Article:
Artificial Intelligence is already here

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New technologies such as Artificial Intelligence (AI) have advanced to the point where non-technical people are able to create systems with ease, says Isuru Fernando, IBM New Zealand analytics and AI leader.

“We are seeing AI being used right here in New Zealand, by businesses large and small in many varied industries,” he said. “What is fascinating to me is that here in New Zealand, it has arrived – it is not a ‘future’ technology, it’s here.”

Fernando emphasised that in IBM’s experience, customers wanted simple and personalised experiences, no matter how they interacted with a business.

“We think that a great customer experience is about a deep engagement and increased conversions by capitalising on the right data to fine-tune and personalise offers and messages at every customer touchpoint,” he said.

And he’s a strong believer that AI allows people to augment their own human capabilities to achieve this.

“It’s about providing personalised services to meet changing consumer expectations,” he said.

By 2021, “conversational AI-first” would be adopted by the majority of organisations as the most important new platform,” he said.

Most consumers had already experienced AI through their mobile devices in the form of chatbots and customer service agents or “digital humans”.

IBM’s AI platform Watson (named after IBM’s first CEO Thomas J.Watson), was being used for everything from helping doctors diagnose or find new ways to treat cancer, to helping meteorologists predict the weather, and businesses serve their customers better, he said.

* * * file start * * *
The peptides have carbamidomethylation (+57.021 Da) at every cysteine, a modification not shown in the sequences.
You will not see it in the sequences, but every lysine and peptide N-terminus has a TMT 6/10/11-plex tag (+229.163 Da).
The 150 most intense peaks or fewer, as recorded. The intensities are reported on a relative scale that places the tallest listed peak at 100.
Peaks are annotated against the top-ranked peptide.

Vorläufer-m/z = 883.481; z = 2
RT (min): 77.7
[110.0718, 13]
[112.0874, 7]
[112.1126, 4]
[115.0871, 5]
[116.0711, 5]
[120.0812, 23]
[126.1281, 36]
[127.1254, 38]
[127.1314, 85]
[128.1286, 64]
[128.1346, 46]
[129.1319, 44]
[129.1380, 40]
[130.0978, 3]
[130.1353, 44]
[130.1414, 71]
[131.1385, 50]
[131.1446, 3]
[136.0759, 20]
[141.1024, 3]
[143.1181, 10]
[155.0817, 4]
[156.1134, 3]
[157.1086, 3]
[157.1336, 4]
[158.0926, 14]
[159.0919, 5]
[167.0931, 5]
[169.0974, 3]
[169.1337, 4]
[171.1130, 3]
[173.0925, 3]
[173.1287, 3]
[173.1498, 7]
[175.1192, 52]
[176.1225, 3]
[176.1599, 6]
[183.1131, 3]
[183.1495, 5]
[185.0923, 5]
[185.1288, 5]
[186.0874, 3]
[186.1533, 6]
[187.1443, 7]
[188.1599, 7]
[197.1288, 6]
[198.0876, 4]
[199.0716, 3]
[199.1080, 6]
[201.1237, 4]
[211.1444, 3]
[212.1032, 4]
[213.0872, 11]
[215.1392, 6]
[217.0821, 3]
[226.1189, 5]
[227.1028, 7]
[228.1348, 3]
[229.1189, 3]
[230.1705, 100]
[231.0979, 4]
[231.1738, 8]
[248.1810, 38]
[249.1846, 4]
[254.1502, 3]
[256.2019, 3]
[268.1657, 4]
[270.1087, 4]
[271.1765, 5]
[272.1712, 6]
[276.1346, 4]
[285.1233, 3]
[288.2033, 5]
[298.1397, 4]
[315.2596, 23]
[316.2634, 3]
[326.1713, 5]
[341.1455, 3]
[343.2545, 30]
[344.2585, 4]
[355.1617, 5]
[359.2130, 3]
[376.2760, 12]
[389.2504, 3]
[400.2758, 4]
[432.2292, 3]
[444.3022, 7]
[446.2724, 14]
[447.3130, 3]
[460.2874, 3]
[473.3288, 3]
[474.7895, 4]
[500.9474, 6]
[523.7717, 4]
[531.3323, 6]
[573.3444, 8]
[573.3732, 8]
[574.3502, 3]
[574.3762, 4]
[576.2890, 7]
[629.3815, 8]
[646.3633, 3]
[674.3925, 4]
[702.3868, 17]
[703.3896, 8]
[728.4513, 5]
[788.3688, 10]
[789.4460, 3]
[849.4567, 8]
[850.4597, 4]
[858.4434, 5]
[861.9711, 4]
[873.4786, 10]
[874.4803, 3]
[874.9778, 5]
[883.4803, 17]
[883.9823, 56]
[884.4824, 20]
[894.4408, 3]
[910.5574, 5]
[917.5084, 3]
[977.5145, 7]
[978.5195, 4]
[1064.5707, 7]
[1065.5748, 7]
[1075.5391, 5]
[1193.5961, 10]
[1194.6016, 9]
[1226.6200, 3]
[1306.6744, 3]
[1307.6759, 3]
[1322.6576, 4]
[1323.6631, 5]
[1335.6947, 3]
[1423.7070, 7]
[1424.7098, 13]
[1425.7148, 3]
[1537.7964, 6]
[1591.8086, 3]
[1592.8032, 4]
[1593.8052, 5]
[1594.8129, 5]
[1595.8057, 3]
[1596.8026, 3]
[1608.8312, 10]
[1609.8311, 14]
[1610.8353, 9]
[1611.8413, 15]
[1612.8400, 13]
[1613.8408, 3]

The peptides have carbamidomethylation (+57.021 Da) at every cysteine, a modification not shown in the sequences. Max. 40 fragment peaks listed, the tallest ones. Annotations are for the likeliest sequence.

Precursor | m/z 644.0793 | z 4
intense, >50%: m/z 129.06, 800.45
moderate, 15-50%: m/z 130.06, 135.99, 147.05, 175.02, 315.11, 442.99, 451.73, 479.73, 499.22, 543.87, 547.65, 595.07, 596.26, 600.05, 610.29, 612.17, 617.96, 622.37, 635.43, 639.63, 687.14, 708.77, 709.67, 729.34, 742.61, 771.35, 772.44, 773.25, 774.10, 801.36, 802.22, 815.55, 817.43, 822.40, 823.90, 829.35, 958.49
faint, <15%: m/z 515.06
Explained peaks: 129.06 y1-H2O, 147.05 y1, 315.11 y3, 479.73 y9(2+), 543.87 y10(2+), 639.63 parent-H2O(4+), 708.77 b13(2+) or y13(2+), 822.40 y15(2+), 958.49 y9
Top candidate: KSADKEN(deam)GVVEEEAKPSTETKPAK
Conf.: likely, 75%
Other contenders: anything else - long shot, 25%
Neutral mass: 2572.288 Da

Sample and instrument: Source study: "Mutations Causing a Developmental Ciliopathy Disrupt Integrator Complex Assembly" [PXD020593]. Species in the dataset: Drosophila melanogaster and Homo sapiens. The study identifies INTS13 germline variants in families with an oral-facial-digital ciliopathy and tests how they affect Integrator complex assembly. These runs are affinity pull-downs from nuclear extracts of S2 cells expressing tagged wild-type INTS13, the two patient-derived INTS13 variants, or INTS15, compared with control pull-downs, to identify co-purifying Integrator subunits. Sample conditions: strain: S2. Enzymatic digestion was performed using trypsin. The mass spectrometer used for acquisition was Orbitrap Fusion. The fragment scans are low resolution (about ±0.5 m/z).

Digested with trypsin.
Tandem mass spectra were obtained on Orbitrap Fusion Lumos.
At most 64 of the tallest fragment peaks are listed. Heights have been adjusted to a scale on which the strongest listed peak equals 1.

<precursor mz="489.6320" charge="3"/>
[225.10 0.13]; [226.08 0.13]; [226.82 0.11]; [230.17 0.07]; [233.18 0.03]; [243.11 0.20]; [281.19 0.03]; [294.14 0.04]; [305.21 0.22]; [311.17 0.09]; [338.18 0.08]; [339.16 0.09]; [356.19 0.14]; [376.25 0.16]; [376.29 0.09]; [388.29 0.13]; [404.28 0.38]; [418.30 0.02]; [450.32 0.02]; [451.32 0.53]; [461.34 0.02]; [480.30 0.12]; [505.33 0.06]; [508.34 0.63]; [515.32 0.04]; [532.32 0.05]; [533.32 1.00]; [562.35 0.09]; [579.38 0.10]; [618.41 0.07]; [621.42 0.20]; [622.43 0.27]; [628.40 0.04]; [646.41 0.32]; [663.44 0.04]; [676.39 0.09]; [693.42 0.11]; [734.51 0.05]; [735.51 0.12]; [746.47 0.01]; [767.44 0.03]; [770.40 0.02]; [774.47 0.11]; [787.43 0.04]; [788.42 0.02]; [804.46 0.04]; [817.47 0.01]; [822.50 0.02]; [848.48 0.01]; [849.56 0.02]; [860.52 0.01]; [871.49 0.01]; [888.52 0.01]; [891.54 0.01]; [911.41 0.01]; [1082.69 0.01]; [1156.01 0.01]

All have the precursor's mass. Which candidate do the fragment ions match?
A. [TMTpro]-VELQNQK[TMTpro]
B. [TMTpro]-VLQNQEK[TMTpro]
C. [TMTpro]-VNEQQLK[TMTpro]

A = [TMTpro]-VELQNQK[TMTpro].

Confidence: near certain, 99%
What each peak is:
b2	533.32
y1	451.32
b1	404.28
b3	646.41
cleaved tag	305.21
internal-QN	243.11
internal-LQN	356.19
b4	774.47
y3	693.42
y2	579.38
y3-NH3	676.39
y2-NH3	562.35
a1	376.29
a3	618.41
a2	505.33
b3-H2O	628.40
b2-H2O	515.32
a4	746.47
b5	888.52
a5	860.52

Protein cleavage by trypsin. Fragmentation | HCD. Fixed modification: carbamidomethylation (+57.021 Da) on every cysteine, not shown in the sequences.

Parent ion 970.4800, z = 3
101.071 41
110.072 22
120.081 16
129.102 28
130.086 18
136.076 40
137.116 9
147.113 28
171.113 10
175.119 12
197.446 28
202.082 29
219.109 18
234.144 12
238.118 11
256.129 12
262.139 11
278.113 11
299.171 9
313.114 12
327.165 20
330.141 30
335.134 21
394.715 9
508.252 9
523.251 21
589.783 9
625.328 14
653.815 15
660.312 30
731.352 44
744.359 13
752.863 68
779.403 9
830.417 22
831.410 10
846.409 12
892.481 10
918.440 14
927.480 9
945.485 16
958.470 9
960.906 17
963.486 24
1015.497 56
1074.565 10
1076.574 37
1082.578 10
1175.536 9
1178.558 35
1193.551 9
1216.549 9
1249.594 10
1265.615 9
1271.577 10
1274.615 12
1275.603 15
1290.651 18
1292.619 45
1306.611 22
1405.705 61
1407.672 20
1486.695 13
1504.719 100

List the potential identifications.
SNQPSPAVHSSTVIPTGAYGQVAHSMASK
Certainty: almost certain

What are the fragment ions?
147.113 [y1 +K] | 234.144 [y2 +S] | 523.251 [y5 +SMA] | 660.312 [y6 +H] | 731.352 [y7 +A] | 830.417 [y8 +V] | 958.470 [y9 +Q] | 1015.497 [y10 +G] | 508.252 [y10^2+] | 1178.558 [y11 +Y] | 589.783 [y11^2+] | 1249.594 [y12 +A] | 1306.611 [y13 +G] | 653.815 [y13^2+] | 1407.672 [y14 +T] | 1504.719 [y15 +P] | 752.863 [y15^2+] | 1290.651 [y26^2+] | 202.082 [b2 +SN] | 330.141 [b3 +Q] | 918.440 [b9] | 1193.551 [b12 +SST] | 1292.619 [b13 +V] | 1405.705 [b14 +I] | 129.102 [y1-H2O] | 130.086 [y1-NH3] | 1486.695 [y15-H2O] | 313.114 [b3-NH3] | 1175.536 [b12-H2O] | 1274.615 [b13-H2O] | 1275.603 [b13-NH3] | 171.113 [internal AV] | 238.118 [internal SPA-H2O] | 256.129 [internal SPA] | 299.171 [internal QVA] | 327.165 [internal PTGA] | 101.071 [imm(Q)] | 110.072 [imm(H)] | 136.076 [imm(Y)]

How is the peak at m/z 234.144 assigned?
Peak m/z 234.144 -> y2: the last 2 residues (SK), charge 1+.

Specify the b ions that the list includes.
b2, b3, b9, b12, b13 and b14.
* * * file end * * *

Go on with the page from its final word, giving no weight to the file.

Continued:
“For businesses, the real potential of AI is being able to analyse much more information than we ever could before to create insight and knowledge,” he said.

But he added that it was important when building AI systems to use an ethical framework to safeguard data responsibility and transparency, and minimise bias.

“This is one of the biggest challenges for businesses getting started with AI.”

The rise of AI
  • The market for AI is growing fast.
  • Worldwide spending on AI systems was forecast to reach $12.5 billion by the end of 2017.
  • By the end of this year, up to 75% of all consumers will interact with AI services on a regular basis.
  • 75% of developer teams will include AI functionality in one or more of their applications.
  • 81% of companies believed they had complete views of their customer, but 63% of consumers disagreed – a significant disconnect.
  • In the future, 100% of jobs will need to collaborate with an AI system.

Source: IBM NZ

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